The Ecomagination challenge paid off for FMC-Tech.
The Irish company, which provides real-time monitoring of power lines, will get bought by General Electric. FMC-Tech was one of the 12 winners of the Ecomagination challenge in 2010. Terms of the acquisition were not disclosed.
It marks yet another acquisition in the grid world. ABB and Schneider Electric have snapped up a number of companies since the end of 2010. GE, meanwhile, bought Lineage Power Holdings, which makes power equipment, earlier this year. Voltage regulation will be one of the prime issues in grid management this year, according to, among others, Elster Solutions CEO Mark Munday.
Siemens, the fourth member of the Four Horsemen of the Smart Grid, has been noticeably quiet when it comes to acquisitions lately.
--Google claimed to (but didn't) have a first today when it announced it would open a datacenter cooled by seawater in Finland. Google bought a paper mill in 2009 and retrofitted it to become a datacenter.
Actually, another group built a datacenter in downtown Helsinki cooled by seawater last year. The center, built by BaseN and Academica Oy, is located in a cave beneath Uspenski Cathedral that served as a bomb shelter during World War II. The entrance is a doorway carved into the rock base of the cathedral. Pipes dip 75 meters into the sea and bring up chilly water to cool the server racks. A megawatt of waste heat from the server room gets injected into the city's district heating system.
--More not-firsts: Cannacord Genuity trumpeted that it has learned that GE has selected Cree to supply GE with LEDs for its 60-watt equivalent LED bulbs. "GE is a big win for Cree," the investment bank stated.
Last year, General Electric chose Cree to supply LEDs for its LED bulbs. Last year, GE's bulb produced as much light as a 40-watt bulb. Putting in more LEDs and adding a few additional tweaks makes it a 60-watt equivalent. GE thus is extending the contract.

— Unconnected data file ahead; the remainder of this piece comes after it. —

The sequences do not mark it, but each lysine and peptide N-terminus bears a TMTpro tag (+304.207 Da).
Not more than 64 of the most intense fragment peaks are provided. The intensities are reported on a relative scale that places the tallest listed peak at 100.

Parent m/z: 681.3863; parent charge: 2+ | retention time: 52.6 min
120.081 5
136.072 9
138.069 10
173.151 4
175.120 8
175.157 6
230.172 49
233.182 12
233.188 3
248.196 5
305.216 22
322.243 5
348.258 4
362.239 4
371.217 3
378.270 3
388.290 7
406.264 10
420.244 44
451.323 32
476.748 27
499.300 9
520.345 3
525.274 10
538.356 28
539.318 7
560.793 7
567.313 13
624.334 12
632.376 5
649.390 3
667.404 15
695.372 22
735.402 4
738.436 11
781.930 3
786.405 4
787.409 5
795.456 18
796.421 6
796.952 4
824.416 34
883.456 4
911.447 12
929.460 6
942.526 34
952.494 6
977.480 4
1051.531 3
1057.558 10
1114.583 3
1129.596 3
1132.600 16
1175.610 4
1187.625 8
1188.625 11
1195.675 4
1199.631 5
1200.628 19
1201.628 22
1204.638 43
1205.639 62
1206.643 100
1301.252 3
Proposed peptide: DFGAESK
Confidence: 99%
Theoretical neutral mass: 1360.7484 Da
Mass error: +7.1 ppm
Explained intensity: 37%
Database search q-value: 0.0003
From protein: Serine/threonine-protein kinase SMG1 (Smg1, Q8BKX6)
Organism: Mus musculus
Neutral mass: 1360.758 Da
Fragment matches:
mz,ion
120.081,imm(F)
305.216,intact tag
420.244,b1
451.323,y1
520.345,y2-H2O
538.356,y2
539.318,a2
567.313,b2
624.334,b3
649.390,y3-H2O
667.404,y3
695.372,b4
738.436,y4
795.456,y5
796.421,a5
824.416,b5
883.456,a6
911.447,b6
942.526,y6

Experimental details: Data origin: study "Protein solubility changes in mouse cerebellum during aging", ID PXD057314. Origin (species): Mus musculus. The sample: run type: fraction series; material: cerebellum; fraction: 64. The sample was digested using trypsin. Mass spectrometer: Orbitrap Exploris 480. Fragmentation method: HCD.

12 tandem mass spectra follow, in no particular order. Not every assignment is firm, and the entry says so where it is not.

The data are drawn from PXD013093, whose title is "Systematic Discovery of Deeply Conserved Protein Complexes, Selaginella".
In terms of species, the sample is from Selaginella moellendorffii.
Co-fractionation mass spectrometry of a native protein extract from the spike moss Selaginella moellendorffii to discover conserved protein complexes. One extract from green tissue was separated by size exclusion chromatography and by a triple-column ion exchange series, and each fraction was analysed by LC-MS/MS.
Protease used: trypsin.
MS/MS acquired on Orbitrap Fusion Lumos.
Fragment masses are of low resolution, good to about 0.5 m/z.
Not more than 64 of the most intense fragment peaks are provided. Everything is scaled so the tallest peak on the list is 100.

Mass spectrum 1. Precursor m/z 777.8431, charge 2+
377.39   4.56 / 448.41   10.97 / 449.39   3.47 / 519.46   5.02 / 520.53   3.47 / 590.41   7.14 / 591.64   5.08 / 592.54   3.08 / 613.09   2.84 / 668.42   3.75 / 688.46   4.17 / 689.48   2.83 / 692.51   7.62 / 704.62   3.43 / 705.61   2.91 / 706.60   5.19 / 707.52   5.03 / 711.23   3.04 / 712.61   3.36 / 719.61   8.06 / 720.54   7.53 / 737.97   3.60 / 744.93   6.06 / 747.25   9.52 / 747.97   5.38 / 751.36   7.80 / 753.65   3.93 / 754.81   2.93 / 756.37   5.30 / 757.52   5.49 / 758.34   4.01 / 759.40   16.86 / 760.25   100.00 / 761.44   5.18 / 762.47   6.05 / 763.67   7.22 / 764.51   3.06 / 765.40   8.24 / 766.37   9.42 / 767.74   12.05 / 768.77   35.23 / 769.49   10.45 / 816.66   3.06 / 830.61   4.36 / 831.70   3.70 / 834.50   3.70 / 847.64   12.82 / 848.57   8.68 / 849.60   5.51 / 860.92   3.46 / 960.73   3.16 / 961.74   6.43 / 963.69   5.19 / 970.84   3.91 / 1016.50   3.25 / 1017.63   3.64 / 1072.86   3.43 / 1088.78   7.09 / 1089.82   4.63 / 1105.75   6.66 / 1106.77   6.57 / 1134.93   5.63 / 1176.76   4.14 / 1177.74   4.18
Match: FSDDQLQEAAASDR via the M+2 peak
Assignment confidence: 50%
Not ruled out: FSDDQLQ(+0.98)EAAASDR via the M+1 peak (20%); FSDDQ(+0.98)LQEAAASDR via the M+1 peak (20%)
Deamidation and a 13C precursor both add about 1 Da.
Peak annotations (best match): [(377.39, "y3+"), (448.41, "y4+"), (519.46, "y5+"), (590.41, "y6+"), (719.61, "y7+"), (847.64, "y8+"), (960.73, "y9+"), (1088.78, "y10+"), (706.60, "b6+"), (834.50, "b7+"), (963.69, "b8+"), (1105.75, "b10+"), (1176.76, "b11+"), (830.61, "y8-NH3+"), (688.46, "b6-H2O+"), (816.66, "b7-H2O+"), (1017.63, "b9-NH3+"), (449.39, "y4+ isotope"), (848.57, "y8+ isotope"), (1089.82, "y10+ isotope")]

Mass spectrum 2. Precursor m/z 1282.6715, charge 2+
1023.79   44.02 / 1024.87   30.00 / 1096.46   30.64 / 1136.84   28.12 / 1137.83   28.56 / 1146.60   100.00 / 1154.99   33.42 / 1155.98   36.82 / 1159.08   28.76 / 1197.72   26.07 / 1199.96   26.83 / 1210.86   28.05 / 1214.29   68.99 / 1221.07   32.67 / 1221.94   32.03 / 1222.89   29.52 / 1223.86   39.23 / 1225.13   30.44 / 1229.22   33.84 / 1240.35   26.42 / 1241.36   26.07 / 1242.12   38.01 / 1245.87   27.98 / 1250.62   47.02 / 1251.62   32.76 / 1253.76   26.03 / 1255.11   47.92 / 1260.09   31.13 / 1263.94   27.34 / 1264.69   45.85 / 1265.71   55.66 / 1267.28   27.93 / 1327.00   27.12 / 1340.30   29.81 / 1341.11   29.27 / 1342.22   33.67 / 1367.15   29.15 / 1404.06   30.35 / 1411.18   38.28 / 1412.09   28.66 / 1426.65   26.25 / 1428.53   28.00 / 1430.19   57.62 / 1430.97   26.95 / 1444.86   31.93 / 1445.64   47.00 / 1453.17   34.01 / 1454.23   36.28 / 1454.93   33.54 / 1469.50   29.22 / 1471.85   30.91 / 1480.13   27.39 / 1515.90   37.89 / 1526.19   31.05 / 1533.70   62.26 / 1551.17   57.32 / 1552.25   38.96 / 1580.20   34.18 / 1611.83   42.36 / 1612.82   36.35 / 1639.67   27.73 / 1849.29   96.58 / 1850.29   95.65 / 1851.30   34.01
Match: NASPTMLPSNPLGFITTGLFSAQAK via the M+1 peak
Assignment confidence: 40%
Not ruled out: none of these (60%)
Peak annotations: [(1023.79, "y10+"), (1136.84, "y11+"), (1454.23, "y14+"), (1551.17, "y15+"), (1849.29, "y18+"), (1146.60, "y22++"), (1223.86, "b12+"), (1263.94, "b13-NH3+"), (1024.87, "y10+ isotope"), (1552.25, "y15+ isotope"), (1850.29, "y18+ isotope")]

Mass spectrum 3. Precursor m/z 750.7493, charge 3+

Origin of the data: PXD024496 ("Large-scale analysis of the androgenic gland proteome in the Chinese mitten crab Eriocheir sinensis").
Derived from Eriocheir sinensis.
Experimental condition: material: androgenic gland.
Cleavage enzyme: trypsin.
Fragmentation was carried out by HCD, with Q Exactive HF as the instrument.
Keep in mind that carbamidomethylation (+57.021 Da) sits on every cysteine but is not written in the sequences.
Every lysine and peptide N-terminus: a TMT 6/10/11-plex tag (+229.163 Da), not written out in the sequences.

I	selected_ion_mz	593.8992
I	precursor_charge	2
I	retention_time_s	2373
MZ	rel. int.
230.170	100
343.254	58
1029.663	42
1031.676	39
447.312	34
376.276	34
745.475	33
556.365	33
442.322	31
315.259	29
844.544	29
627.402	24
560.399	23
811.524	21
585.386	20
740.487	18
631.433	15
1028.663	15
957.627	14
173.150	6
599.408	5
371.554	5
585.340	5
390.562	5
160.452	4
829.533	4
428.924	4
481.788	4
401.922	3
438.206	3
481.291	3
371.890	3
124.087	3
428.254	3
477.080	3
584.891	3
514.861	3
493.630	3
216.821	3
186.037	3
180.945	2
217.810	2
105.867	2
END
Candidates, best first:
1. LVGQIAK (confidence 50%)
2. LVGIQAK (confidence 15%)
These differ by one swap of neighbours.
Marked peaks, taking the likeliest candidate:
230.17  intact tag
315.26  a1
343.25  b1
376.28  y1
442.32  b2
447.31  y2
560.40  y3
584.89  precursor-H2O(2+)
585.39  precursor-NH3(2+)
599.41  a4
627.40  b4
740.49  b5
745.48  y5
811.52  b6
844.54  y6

--Quantum Dot has raised $22 million. The company wants to make full-color LEDs with quantum dots. (Futuristic. Don't ask.) A few companies have tinkered with quantum dots over the past several years because of the potential for efficiency and shrinking the size of light sources. It's a promising technology.
--Finally, Harvest Power, which turns organic waste into fertilizer and renewable energy, expanded its Series B by $6 million. The second round now comes to $51.7 million. SAM Equity, a branch of Rabobank, is an investor. Recycling will be one of the big stories this year and beyond. We're up to our necks in trash, raw materials and commodities are rising in price and policies are encouraging reuse and recycling. California, for instance, imposed a tax for carpet recycling this year that consumers pay when they get new carpet.
Harvest produces power and natural gas from organic waste and then converts the solids left over into soil supplements.
Speaking of trash, a Who's Who of E-waste recyclers will speak in Palo Alto on the opportunities in the field on June 1 in Palo Alto. It's big business. John Shegerian, CEO of Electronic Recyclers, says his company takes in 15 million pounds of electronic waste a month. The company has seven centers in the U.S. and will soon expand overseas. Creighton Bildstein of Associated Tele-Networking tells me his company accepts the equivalent of 35 semi-trucks' worth of old telco equipment a month. Associated then shares the proceeds from selling the raw materials with the original owners.
--Final note: here's a video with more on the seawater-cooled datacenter from BaseN.